This is an archived article that was published on sltrib.com in 2014, and information in the article may be outdated. It is provided only for personal research purposes and may not be reprinted.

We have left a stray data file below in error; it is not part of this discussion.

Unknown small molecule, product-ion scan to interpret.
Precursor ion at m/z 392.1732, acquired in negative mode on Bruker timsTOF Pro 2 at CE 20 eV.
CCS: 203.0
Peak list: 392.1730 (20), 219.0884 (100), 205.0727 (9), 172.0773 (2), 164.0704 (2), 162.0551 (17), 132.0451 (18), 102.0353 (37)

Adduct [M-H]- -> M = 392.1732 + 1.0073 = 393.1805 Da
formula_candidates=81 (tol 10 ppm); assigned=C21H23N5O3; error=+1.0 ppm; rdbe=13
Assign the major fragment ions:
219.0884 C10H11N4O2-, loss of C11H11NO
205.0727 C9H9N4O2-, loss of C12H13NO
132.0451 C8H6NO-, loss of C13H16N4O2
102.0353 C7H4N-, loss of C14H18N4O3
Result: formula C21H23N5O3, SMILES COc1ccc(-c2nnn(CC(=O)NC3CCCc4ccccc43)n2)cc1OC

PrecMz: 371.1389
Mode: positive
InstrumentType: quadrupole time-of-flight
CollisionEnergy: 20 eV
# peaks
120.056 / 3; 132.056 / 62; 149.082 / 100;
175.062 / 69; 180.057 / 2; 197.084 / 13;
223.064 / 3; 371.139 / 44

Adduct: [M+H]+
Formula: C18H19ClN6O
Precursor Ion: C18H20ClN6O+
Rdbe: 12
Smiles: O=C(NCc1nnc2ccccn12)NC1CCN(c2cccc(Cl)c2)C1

This is year two of the Great Rebuilding, and most people seem optimistic that the Jazz are on the right track, that this team can win again eventually.The question, and a fair one I think, remains: When?Ask the team's brass and you'll probably hear something about not wanting to "skip steps," which seems to be code for "probably not this year."But there have been a couple of optimistic comparisons that two veterans new to the team have offered in the last couple weeks.Both forward Trevor Booker and guard Dahntay Jones see similarities between their new, young teammates and their old, young teammates."It's very similar," Booker said. "In Washington my rookie year, we had some good pieces to build around. It's the same way herea young team, but some great talent to build around."Jones, meanwhile, has compared this Jazz squad to the Indiana Pacers around 2009."It was a team that was rebuilding," he said. "One year, we were like four games from the playoffs. The next year, we were in the first round. The next year, the second round and then the final year the Conference Finals. It snowballs like that. I think it's the same type of progression these guys are having."And here's the "but" from both vets …"I think this team is a step ahead in the foundation that they have," Jones said.Added Booker, "They're definitely [further] along than my rookie year in Washington. The guys here are more mature than we were my rookie year. I think we're off to a better start."• Quin Snyder smiled (and probably fought rolling his eyes a little) when he was asked Saturday afternoon about giving his players a day off following Thursday's presesaon win in Portland."I've given them one day off," he said.By my count, the Jazz have actually had three days without a game or official practice since training camp opened, though I don't think that's out of the norm."My basic philosophy," Snyder said, "is practice and try to get better every day. Some days, you can inundate them with a lot of information and they need to process it. Some of those days are spent getting shots. I feel like as long as they practice hard, we can be smart about how we practice. But I'll tell you, I don't think there's a team working harder than us in the first two weeks of the season in the NBA. I know that, no matter how many days they've had off."The players have also noted the intensity of practices."It's pretty hard," Enes Kanter said. "But it's like more mental. You have to be keeping our focus. You cannot let other things distract in practice because there's too much stuff going on."As training camp opened, veteran forward Steve Novak mentioned how unusual it was for a team to have spent nearly a full month together (in open gym and at P3 in Santa Barbara) leading up to the start of camp. In most places, Novak said, veterans might arrive a week before. The time together has given the Jazz a jump on the season, according to Novak."We've gotten a lot in because most of us came in with a good base of what we're running," he said. "Especially offensively, we were able to kind of hit the ground running. Defensively, we've spent a lot of time every day. We start our practices with our daily braid, our defensive principles. Then we tend to drill them in scrimmage."• The Jazz are 2-0 in the preseason, and they're happy about it. But, Novak said, "I don't think we're overly excited.""We know the guys that we're playing how they played last year and who they are. They're All-Stars. There were times we played good agains them and there were times they kind of abused us a little bit."• As he walked over to the three reporters at practice Saturday, Kanter asked SaltCityHoops.com's Andy B. Larsen if he'd recently had his hair cut. Turns out, Andy's 'do was about a month old, but this started us down a quick tangent about haircuts."In Chicago, I go to a Turkish barber," said Kanter, who makes the Second City his offseason home in the U.S. "Here, they don't have a Turkish barber."So Kanter has to settle for a regular ol' cut."I think it's like 20 bucks," he said.But what's the big deal about a Turkish barber anyway?"You go there, you'll see. Ask Alex Jensen," Kanter said of the Jazz assistant who played professionally in Turkey. "It's nice. They shave you. They give a haircut and it's like $4-5. In Turkey, though. Maybe not even that much."Later, Kanter pointed out that I could use a shave.He may have lost a lead in a 3-point shooting contest with Jeremy Evans (for which Jazz assistant Brad Jones playfully gave Enes the choke sign), but Kanter nailed that one.• The Jazz brought guards Dee Bost and Kevin Murphy into training camp with the idea that they could end up back with the team's D-League affiliate in Idaho. After Bost and Murphy were waived on Friday, their futures remain somewhat uncertain, though the Jazz would like them back in Idaho if they don't land somewhere else."We appreciate all the energy and the work they gave us in camp," Snyder said. "Both of them did a good job. Right now it's just competitive. I think both of them have a chance to be NBA players. Hopefully they'll pursue that in Boise."• Carrick Felix, who sprained his left shoulder on the first day of training camp, partially participated in practice on Saturday. Snyder said he hoped the second-year guard was progressing faster than initially anticipated.• After being held out of the team's first two preseason games with a hip flexor injury, expect Rodney Hood to suit Monday against the Los Angeles Clippers."He had a good practice today," Snyder said. "He was aggressive. We look forward to having him back out there."• The Jazz played with more pace Thursday night in Portland than they did in the preseason opener. But don't expect Snyder to set a firm number of fast-break points he'd like to see in a a given game at this point."I still don't know how they tally fast-break points," he said (mostly joking, I think). "I don't know what they are. To me, it's more big-picture stuff during the course of the game. … We want to play fast and pass the ball."– Aaron Falk